A scientific team in China fortuitously recorded the first optical spectrum of an example of ball lightning. The ball lightning, which was accompanied by a cloud to ground lightning strike, appears to have consisted at least partially of vaporized soil from the location of the strike. While ball lightning may result from a variety of sources, this observation provides considerable evidence that the vaporized silicon explanation is valid, although possibly not unique.
Ball lightning has remained a mystery, despite reasonably consistent reporting over perhaps two millenia. Roughly five percent of the Earth's population has seen ball lightning, or a good facsimile thereof, so there remains little doubt of the reality of the atmospheric phenomenon. Interestingly, this is about the same number of people that have directly observed the ground strike of a bolt of lightning.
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Observations have some common ground, and other areas in which no obvious pattern appears. The reported size is usually between 1 and 100 cm (0.4-40 in), with the most common size being 10-20 cm. They do not tend to be extremely bright, usually appearing rather like an incandescent lamp in surface brightness. Colors include red, orange, and yellow.
The balls persist for times between about a second and a minute, and tend to move at a few meters per second, often, but not always, horizontally. They seem to be able to pass through closed doors and windows, and even penetrate areas which are usually proofed against lightning. Their final decay is usually rapid, and can range from benign to rather large explosions.
The large variety of informal observations and a few plausible photographs that have accumulated of ball lightning suggest that there may be a number of causes for this unusual phenomenon. However, the lack of quantitative information and evidence has made sorting out the various possibilities a nearly hopeless task.
The July 2012 observation of a spherical ball lightning being produced by a lightning strike in China has changed the situation considerably. Physicist Ping Yuan and his team from Northwest Normal University in Gansu Province, China, had positioned spectrographs to investigate lightning on northwest China's Tibetan Plateau. They recorded both a spectrum and a high-speed video of a ball lightning that appeared following a cloud-to-ground lightning strike which struck about 900 meters (3,000 ft) from their spectrographs.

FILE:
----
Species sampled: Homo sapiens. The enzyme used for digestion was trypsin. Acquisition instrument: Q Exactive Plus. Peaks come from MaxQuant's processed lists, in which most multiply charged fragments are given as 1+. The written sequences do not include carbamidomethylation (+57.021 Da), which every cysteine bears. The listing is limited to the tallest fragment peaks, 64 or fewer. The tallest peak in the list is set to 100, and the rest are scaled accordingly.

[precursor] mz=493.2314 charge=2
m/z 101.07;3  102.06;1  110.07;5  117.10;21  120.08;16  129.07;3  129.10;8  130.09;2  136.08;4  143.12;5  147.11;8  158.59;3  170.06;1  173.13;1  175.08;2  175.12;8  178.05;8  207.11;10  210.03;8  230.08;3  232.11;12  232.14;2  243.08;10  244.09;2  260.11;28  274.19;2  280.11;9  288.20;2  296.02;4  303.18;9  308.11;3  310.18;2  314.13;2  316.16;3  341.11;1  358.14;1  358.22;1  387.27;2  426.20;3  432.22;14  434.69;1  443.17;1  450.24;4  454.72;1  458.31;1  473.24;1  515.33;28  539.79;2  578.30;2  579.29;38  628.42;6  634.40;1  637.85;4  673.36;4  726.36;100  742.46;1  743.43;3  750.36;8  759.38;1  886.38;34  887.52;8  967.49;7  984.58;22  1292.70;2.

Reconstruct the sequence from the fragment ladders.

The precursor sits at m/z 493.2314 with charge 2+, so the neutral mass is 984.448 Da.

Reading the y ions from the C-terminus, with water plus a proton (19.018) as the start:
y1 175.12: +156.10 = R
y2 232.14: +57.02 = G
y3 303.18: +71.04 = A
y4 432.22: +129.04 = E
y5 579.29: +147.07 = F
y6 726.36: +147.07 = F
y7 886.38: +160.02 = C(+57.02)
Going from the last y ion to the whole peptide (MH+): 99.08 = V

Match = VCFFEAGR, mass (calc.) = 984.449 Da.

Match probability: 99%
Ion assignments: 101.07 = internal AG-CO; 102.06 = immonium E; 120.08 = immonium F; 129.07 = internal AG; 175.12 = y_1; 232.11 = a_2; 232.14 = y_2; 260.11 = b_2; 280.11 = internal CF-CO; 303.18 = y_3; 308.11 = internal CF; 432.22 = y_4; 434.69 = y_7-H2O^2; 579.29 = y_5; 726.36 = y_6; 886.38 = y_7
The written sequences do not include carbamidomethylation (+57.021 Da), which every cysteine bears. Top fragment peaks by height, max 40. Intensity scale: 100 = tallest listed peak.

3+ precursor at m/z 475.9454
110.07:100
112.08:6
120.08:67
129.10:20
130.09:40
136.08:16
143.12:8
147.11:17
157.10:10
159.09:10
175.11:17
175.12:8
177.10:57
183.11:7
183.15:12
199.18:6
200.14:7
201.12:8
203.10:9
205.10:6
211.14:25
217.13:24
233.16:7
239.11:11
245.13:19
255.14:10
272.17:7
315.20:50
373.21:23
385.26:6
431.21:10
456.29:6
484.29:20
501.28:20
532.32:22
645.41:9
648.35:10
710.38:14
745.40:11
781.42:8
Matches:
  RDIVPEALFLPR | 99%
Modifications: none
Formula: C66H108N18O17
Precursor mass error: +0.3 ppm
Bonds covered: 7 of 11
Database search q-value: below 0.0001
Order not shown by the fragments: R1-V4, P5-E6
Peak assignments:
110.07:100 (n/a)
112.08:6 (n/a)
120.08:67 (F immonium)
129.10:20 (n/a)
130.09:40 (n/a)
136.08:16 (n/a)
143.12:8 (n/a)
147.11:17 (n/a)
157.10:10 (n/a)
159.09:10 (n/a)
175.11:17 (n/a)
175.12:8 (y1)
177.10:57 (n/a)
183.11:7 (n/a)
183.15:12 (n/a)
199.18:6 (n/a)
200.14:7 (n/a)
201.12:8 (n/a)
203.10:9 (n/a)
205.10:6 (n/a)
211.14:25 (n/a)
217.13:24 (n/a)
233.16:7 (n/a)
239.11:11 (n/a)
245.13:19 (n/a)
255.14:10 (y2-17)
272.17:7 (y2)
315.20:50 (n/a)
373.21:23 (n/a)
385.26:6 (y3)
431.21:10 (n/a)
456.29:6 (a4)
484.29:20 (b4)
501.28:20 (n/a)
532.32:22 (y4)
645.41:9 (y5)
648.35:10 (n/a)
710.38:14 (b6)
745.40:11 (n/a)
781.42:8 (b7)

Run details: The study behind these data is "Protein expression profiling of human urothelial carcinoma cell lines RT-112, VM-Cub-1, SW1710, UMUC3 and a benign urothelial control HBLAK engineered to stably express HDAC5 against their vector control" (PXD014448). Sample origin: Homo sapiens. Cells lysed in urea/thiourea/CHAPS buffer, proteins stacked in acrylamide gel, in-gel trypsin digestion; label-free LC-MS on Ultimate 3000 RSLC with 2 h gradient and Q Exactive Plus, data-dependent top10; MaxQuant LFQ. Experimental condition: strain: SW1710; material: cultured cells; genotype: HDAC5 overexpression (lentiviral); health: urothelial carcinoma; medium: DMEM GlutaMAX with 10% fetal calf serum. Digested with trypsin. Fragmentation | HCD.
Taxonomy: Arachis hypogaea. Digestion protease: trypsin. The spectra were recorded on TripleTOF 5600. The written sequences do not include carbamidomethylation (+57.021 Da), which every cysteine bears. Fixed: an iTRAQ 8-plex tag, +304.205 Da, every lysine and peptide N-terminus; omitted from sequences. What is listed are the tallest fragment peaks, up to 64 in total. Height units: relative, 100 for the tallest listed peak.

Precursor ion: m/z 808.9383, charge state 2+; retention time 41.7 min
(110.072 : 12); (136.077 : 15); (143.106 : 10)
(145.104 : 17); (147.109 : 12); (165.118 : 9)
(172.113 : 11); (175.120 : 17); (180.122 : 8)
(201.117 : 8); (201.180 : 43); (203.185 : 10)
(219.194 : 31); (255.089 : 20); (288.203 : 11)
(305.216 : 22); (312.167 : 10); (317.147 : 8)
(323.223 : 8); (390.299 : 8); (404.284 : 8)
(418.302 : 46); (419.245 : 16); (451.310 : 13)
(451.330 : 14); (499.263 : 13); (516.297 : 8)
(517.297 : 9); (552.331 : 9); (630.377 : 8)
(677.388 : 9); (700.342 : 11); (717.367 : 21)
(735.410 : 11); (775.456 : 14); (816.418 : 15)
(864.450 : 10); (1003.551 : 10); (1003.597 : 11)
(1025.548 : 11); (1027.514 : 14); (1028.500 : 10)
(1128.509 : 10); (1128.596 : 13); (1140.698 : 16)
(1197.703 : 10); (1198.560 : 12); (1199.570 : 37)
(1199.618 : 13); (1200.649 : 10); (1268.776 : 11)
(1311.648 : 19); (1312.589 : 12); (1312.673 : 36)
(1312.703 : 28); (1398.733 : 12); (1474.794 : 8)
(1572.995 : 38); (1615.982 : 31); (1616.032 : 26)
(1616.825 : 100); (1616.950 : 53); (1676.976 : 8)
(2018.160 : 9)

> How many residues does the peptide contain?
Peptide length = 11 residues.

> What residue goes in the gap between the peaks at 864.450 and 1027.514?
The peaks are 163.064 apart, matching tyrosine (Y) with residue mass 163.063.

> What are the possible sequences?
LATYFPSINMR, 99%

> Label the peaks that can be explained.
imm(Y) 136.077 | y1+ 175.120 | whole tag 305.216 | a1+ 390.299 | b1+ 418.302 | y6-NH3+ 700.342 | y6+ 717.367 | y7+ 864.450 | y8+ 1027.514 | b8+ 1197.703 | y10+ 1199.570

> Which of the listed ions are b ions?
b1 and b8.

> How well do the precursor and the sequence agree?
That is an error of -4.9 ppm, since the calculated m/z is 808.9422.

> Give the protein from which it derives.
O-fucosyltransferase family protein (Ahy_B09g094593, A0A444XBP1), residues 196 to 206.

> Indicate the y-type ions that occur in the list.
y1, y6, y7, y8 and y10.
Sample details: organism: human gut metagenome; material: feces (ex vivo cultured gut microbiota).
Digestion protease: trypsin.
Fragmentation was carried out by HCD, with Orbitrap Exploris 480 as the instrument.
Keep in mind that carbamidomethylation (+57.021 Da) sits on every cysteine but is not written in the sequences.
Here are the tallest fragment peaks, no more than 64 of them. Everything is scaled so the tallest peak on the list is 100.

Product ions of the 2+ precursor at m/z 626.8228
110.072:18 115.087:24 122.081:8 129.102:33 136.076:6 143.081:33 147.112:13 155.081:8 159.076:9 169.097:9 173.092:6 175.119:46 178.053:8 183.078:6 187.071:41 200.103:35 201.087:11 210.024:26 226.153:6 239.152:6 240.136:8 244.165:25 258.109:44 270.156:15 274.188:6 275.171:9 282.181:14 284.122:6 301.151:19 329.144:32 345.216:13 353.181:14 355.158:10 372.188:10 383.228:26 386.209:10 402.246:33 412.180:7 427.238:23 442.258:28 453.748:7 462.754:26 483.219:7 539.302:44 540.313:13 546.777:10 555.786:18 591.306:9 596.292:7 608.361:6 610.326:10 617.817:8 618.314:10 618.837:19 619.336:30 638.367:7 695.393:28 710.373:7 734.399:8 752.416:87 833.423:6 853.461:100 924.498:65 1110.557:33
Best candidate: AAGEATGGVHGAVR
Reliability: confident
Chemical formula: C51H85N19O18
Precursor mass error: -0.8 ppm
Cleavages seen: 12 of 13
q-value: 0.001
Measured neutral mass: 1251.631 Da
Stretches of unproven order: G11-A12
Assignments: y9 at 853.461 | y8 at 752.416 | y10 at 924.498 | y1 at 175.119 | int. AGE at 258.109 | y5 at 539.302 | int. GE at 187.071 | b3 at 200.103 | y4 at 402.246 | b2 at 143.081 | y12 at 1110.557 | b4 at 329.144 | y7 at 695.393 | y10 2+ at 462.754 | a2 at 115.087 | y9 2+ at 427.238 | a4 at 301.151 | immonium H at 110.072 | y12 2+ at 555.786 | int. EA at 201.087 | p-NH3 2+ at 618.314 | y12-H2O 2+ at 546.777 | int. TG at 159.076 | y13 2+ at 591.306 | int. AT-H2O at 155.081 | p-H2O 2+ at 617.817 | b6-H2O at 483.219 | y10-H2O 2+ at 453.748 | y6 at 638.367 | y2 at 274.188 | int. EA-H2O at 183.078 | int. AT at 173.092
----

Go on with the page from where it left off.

While the apparent size of the glow on the spectrograph was about five meters (16 ft), the physicists report that the actual size of the ball was "much smaller," bringing the observation into accord with historic reports. The color of the ball changed from its initial white to a reddish glow during its persistence of just over a second. It was observed to drift horizontally about 10 meters and ascend perhaps 3 meters during its life.
The spectrum contained emission lines corresponding to the presence of silicon, iron, and calcium in the light of the ball lightning. As these are elements common in the soil of the region, the evidence suggests that this ball lightning is an example of the vaporized silicon mechanism.
The idea is that the lightning strike vaporizes some of the soil it hits, freeing nanoparticles of silicon, and that vaporized silicon then burns in the atmosphere. Previously experiments in which silicon wafers were struck with an electric arc produced luminous balls about the size of golf balls that danced around while glowing for several seconds.
Combined with the new spectral information, it seems likely that this ball lightning, at least, is an example of a vaporized silicon ball lightning. As mentioned earlier, there may be several varieties of ball lightning, each having a different dominant mechanism. At least we now have a start on sorting out this ancient mystery.
The video below shows the ball lightning on the left, and the spectrum of its light on the right. It is slowed down by a factor of about seven.